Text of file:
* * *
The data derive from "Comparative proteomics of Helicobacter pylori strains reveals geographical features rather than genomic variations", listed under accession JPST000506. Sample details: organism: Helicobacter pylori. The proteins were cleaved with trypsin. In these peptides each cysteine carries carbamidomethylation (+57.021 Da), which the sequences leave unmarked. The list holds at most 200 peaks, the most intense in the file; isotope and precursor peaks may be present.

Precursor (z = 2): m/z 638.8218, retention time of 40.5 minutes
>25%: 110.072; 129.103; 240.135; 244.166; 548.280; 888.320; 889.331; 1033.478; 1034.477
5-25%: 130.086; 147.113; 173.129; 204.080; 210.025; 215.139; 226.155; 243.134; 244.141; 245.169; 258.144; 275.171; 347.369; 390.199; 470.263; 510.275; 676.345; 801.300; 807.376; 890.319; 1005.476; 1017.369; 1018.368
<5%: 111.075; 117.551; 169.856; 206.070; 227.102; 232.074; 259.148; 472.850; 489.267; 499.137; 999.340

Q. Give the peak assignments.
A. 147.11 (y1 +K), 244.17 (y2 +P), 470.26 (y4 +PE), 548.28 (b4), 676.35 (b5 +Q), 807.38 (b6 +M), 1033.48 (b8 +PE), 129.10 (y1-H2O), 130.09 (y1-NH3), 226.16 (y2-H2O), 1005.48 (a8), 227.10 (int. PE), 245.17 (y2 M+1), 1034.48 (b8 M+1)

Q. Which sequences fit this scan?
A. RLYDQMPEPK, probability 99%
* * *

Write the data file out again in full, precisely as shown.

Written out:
The data derive from "Comparative proteomics of Helicobacter pylori strains reveals geographical features rather than genomic variations", listed under accession JPST000506. Sample details: organism: Helicobacter pylori. The proteins were cleaved with trypsin. In these peptides each cysteine carries carbamidomethylation (+57.021 Da), which the sequences leave unmarked. The list holds at most 200 peaks, the most intense in the file; isotope and precursor peaks may be present.

Precursor (z = 2): m/z 638.8218, retention time of 40.5 minutes
>25%: 110.072; 129.103; 240.135; 244.166; 548.280; 888.320; 889.331; 1033.478; 1034.477
5-25%: 130.086; 147.113; 173.129; 204.080; 210.025; 215.139; 226.155; 243.134; 244.141; 245.169; 258.144; 275.171; 347.369; 390.199; 470.263; 510.275; 676.345; 801.300; 807.376; 890.319; 1005.476; 1017.369; 1018.368
<5%: 111.075; 117.551; 169.856; 206.070; 227.102; 232.074; 259.148; 472.850; 489.267; 499.137; 999.340

Q. Give the peak assignments.
A. 147.11 (y1 +K), 244.17 (y2 +P), 470.26 (y4 +PE), 548.28 (b4), 676.35 (b5 +Q), 807.38 (b6 +M), 1033.48 (b8 +PE), 129.10 (y1-H2O), 130.09 (y1-NH3), 226.16 (y2-H2O), 1005.48 (a8), 227.10 (int. PE), 245.17 (y2 M+1), 1034.48 (b8 M+1)

Q. Which sequences fit this scan?
A. RLYDQMPEPK, probability 99%